A kayaking trip to Tent Island in the Gulf Island’s of BC is the prescription for a perfect summer trip. Read what my friend Heather Priest has to say about her recent kayaking adventure to Tent Island.
“We’re all aware of British Columbia’s major Gulf Islands but for those of us with kayaks or boats there are many many more small islands to discover. A recent kayaking trip to Tent Island proved to be a spot worth sharing!”
Where is Tent Island?
Tent Island is located in the Gulf Islands just south of Kuper and Thetis Islands. It was previously leased as a provincial park some years ago.
Now the island is back under the jurisdiction of the Penelakut Band who very generously allow camping with the proviso that you phone the band office and request permission, at which time they suggest that if you would like to send a donation you can do so – all on the honour system.
Marine access only
Tent Island is marine access only. There are no roads or homes on the island. At the time of writing there is no fresh water available either.
With the exception of some spots closest to the large sandy beaches, tent sites are separate and private with only the odd deer trail crossing the island. There are brand new outhouses scattered nearest the best campsites.
Getting to Tent Island
Launch at the northern tip of Salt Spring Island at Southey Point. You end up with a nice paddle – reaching Tent Island by skimming over the white shell tombolo that connects the northern end of Tent Island to Kuper Island at very low tides. It happens to be a great place to collect huge cockle and moon snail shells.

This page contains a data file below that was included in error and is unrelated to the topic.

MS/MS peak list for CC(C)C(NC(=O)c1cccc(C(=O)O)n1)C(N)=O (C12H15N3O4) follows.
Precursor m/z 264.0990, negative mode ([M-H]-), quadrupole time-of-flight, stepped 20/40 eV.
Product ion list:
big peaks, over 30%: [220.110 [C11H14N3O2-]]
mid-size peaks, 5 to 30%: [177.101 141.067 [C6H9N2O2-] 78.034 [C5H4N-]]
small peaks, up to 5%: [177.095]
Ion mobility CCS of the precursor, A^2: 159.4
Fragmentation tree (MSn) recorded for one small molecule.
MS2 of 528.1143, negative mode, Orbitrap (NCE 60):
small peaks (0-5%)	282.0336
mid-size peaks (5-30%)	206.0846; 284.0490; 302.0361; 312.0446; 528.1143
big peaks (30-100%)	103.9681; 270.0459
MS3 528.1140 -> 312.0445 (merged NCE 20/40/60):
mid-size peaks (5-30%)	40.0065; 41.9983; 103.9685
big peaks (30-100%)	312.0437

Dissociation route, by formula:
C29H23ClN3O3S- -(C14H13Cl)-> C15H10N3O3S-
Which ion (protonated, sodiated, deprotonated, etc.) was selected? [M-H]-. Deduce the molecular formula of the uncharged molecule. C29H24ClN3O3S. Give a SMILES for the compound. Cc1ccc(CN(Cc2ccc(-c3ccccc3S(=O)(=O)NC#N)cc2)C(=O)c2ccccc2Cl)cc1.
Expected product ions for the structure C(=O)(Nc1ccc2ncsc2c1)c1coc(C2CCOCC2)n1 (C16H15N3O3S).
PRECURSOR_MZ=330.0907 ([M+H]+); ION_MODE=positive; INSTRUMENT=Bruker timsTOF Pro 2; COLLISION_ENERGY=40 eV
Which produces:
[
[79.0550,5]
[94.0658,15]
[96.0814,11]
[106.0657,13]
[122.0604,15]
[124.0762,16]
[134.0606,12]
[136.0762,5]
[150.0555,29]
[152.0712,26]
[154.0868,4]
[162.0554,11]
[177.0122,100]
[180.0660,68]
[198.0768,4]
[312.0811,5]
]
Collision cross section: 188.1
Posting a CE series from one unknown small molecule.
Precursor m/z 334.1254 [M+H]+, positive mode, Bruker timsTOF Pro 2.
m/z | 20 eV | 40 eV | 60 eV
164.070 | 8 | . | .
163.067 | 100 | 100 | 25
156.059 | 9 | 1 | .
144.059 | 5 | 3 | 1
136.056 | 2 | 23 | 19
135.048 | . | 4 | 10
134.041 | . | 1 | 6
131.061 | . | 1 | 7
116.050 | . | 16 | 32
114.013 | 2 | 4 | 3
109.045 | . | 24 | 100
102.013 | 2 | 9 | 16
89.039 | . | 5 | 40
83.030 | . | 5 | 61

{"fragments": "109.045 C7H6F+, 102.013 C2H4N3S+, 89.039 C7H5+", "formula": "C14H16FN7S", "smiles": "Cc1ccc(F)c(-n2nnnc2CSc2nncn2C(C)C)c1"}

Being a beach fan I was impressed by the white shell beaches as we approached the northern tip, the remains of ancient middens still visible compacted into the roots of the trees hugging the shore.
Paddle past the sandstone outcroppings brings you to a beautiful sand lagoon, the reason why Tent Island boasts the warmest swimming water north of Mexico!
If you continue paddling past more sculpted sandstone you reach another larger sandy bay where a few boats moor in relative safety from the wind. For kayakers there are endless spots where you can land easily and safely, the only exception being the tall sandstone cliffs on the southeast end.
You can pitch your tent wherever you like, either on the beach or on the grassy areas amongst the Madrona trees. It surpassed my expectations by far as a place I would want to visit regularly.
A narrow trail leads to the other side of the island where you can walk out past a shallow cove to the southerly tip of the island. However to see the sandstone formations on the southwest side you will need to see them from the water.
If you are into more isolated camping there are a couple of spots located at the southern tip which are not connected to the rest of the island by trails. The rest of the beach areas are rock or pebble so they’re not as comfy for camping or lying on to enjoy the view.
Like most Gulf Island locations it was showing a bit of late summer wear from the boaters who love this spot not only for its beauty but also for it’s feeling of unsanctioned freedom.
I hate to see Tent Island become too popular but let me quietly suggest to you that it’s worth a visit if you get the chance.
Further reading on kayaking in British Columbia
- 5 Great Sea Kayaking Adventures on Canada’s West Coast
- Kayaking to Blackberry Point, Valdes Island
- Adventure Kayaking to Sidney Spit in BC’s Gulf Islands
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